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Thread: Revolution in Egypt and the wider Arab world?

  1. #46
    Regular Persey's Avatar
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    Should the US take any action if it becomes apparent that the Suez Canal will fall into the hands of the wrong people?

    An unstable Suez Canal has the ability to have a global effect for the worst. The possible scenarios are very troubling.
    For example, practically overnight, oil is now flirting with $100/barrel. This is only the beginning.

  2. #47
    New Member haim357's Avatar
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    Egypt Unrest Driving Oil Prices Higher
    Egypt Unrest Driving Oil Prices Higher | World Threats

    Tribes Threaten to Attack Suez Canal if Mubarak Does Not Step Down: Bedouin tribesman have reportedly take

    Tribes Threaten to Attack Suez Canal if Mubarak Does Not Step Down | World Threats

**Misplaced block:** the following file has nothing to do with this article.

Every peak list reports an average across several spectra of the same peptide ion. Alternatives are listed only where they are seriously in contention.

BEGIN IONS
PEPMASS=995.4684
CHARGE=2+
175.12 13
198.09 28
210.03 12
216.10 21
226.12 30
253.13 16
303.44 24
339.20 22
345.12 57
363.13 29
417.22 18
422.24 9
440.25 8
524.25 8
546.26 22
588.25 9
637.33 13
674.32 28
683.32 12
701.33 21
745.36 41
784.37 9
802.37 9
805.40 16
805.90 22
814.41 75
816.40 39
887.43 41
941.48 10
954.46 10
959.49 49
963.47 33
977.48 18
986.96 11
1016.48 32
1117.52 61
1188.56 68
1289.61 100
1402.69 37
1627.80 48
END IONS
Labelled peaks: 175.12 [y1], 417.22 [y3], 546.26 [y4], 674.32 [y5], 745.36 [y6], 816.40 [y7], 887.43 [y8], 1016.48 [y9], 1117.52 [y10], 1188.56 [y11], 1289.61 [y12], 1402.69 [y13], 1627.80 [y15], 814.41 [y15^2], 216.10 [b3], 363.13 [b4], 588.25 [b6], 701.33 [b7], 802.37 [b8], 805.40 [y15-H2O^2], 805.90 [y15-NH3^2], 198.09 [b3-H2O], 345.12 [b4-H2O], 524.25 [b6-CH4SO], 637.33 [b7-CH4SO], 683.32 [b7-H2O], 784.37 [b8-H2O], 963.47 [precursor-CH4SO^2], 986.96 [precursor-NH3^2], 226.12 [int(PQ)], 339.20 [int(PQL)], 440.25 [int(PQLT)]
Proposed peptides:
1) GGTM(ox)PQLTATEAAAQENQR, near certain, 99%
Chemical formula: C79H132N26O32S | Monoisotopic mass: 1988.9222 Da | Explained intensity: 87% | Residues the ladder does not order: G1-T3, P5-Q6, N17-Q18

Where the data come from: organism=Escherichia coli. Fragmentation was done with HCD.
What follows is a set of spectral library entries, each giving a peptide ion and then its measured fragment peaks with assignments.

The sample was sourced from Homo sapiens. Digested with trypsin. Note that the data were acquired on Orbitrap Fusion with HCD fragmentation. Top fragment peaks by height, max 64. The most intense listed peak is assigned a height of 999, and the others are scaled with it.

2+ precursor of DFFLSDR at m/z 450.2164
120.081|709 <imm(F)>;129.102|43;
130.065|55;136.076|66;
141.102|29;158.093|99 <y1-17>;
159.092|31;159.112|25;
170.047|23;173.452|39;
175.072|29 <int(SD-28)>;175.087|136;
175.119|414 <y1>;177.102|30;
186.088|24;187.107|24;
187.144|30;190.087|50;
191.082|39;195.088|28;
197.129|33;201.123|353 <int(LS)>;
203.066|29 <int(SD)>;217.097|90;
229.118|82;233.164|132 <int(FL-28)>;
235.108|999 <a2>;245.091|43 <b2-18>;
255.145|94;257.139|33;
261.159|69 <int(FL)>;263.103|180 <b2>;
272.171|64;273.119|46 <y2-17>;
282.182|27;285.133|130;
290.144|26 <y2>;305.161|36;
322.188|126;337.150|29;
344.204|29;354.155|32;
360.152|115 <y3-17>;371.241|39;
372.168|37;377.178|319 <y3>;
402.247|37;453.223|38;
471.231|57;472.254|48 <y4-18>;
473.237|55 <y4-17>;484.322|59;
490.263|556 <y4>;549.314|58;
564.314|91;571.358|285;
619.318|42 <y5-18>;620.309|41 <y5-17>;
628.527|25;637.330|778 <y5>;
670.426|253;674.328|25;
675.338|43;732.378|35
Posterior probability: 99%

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    Senior Contributor Mihais's Avatar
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    Egypt protests: America's secret backing for rebel leaders behind uprising - Telegraph

    I don't know how much is real and how much is an attempt to save face.It can't be both a debacle and a brilliant scheme.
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    Quote Originally Posted by Persey View Post
    Should the US take any action if it becomes apparent that the Suez Canal will fall into the hands of the wrong people?

    An unstable Suez Canal has the ability to have a global effect for the worst. The possible scenarios are very troubling.
    For example, practically overnight, oil is now flirting with $100/barrel. This is only the beginning.
    The whole "blood for oil" thing will surely come back into play. Despite this protecting the supply of oil is something that will have to be done. The US and NATO could simply station troops around the Suez Canal in order to protect it while Egypt is transformed into either a failed state or an islamic republic.

  5. #50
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    Ahmadinejad: Egyptian protests herald new Mideast

    Feb 11, 2:54 PM (ET)

    By ALI AKBAR DAREINI